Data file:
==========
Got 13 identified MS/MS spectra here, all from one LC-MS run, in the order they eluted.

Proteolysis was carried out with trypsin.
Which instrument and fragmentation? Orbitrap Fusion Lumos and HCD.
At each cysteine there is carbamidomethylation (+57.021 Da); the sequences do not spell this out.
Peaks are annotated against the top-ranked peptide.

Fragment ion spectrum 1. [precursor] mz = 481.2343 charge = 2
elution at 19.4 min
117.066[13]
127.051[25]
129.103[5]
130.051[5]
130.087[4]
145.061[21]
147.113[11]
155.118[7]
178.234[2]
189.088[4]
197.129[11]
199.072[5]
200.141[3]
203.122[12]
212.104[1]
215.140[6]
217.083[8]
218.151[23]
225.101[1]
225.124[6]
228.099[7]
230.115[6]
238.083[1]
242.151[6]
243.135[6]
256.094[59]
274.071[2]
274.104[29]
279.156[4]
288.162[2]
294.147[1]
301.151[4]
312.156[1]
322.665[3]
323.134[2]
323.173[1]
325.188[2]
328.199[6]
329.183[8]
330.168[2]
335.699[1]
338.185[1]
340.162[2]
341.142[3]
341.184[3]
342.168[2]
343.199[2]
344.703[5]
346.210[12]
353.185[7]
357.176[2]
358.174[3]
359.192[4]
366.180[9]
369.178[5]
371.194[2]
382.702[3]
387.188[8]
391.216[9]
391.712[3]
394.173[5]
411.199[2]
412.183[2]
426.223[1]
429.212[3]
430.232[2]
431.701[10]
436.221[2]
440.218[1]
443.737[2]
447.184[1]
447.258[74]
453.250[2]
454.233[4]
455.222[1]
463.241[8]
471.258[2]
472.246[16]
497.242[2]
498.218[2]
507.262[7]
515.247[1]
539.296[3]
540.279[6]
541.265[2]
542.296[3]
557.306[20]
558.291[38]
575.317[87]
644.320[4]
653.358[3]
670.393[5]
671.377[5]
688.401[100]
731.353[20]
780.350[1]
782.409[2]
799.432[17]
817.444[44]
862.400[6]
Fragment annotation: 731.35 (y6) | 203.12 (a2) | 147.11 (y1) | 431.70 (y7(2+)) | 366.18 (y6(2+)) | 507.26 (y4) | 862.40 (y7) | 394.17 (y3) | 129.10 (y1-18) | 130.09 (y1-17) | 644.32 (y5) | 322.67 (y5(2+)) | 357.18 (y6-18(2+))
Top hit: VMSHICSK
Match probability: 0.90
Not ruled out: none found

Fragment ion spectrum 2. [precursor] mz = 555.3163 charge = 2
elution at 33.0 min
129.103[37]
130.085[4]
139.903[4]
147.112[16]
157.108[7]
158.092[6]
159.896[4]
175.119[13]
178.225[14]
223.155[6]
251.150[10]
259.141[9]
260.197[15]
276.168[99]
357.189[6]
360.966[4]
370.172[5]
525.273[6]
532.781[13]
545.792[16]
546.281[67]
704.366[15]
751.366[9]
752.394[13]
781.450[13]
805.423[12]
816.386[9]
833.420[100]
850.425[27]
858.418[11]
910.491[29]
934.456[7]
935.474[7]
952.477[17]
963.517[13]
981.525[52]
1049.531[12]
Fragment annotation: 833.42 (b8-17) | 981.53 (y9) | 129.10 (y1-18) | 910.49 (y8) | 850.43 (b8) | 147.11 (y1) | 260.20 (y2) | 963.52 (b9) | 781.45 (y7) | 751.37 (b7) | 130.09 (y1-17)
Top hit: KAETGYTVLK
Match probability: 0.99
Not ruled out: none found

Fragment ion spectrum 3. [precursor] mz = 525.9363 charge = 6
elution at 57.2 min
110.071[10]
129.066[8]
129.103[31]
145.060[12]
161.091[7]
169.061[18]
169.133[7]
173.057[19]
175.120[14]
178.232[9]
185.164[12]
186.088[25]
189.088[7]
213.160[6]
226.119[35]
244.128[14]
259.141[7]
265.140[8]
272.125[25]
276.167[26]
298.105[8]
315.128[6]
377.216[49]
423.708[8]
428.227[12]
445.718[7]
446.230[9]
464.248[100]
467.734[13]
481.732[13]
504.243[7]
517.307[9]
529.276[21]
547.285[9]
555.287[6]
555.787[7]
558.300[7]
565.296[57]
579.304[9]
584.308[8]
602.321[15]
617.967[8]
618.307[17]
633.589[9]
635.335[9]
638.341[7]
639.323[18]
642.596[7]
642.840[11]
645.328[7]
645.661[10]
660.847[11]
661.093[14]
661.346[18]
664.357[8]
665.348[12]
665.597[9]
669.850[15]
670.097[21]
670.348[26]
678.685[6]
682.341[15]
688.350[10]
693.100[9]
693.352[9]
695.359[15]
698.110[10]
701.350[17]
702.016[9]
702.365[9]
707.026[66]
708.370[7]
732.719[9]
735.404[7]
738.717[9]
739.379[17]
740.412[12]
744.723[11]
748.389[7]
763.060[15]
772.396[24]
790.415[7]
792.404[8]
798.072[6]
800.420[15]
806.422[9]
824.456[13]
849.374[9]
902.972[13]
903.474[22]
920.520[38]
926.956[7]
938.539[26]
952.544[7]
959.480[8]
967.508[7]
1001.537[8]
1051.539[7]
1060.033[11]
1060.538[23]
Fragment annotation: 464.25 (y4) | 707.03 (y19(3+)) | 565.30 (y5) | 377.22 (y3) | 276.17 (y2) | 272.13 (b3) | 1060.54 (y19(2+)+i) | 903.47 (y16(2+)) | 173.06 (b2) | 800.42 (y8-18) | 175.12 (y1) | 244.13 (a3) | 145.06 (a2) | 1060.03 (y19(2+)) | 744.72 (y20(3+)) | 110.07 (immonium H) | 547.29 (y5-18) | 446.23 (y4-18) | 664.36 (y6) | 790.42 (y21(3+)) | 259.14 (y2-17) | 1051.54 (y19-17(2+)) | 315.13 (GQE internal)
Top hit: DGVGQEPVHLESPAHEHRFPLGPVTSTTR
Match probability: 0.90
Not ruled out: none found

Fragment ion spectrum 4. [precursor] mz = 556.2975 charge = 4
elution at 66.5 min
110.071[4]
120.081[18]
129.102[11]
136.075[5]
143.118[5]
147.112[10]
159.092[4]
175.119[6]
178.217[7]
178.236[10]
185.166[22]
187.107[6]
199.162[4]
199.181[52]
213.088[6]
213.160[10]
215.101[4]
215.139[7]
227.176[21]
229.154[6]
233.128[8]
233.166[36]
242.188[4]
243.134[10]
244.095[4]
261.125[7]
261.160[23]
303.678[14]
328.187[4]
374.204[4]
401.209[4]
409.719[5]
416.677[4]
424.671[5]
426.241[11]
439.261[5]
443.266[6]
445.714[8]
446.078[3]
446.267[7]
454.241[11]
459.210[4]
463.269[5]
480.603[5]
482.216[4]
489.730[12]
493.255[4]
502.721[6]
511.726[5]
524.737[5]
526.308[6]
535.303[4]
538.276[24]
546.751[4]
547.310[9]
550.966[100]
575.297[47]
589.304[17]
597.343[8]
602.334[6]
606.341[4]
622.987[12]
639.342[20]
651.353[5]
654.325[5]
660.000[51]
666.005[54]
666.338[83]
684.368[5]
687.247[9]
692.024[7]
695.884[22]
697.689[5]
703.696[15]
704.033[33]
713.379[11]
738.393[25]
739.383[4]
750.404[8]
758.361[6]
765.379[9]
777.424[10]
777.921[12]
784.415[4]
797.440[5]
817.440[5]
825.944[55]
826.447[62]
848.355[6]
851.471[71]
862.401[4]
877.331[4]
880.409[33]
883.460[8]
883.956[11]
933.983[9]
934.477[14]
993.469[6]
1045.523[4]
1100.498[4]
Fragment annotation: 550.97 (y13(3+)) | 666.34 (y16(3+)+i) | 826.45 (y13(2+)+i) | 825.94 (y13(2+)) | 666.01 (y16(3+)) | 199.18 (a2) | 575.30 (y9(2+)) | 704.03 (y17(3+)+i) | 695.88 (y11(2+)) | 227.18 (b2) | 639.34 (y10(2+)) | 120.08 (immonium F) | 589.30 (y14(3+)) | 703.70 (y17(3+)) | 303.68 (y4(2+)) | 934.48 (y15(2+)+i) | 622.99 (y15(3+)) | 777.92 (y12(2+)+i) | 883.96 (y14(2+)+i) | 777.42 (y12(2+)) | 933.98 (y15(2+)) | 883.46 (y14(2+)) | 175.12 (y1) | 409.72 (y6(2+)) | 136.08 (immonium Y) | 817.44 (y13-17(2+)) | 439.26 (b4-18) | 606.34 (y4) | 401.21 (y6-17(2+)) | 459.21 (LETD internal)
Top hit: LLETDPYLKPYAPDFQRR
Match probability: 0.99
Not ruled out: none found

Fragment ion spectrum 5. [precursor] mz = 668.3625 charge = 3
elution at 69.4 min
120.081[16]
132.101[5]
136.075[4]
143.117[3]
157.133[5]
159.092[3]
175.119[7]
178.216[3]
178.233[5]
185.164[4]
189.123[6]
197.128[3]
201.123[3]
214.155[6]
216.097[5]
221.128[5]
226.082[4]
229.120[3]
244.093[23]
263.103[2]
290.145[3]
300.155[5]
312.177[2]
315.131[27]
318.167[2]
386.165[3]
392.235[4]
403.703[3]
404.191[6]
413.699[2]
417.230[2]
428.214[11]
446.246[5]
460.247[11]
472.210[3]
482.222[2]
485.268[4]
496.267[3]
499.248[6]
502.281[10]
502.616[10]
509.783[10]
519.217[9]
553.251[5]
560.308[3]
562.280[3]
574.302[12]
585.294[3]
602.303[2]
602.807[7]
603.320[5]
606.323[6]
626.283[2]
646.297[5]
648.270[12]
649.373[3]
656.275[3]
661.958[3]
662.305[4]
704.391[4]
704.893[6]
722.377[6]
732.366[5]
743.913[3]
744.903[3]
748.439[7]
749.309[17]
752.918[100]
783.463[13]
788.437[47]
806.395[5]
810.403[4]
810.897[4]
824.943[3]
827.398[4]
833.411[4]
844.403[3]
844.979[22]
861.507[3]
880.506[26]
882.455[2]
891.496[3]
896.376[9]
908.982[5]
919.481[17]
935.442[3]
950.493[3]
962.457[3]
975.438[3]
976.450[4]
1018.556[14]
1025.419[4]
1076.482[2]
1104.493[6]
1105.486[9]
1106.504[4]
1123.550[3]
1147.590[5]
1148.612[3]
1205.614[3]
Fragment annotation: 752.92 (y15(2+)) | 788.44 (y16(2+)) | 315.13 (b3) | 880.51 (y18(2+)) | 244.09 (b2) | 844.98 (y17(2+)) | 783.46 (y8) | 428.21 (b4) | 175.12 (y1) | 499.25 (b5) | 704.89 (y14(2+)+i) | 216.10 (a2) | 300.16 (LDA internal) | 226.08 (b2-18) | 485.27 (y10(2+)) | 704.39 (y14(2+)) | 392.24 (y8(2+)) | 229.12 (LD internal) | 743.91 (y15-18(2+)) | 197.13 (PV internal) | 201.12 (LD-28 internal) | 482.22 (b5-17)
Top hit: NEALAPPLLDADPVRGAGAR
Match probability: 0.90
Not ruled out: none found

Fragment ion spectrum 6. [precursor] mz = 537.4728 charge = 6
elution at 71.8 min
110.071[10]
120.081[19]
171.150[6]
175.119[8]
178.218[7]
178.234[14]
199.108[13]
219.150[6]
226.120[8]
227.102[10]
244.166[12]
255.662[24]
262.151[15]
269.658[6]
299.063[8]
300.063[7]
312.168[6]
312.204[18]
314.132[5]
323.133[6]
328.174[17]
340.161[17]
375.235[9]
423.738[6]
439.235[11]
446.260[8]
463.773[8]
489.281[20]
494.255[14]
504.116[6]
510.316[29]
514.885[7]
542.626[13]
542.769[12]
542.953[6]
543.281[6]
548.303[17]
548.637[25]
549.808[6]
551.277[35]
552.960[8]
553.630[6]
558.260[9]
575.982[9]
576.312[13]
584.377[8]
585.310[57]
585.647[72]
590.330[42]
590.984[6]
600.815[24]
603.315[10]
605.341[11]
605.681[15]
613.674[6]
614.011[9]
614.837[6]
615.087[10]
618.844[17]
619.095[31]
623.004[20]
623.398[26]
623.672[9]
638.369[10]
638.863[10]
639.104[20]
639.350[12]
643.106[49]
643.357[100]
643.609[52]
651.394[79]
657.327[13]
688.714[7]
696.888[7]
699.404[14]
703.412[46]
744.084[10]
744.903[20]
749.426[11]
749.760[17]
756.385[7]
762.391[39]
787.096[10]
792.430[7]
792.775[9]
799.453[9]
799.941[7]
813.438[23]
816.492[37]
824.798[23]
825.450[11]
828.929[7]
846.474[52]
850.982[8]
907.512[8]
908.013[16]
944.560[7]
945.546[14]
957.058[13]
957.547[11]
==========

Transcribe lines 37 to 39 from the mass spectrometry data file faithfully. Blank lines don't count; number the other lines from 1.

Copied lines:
288.162[2]
294.147[1]
301.151[4]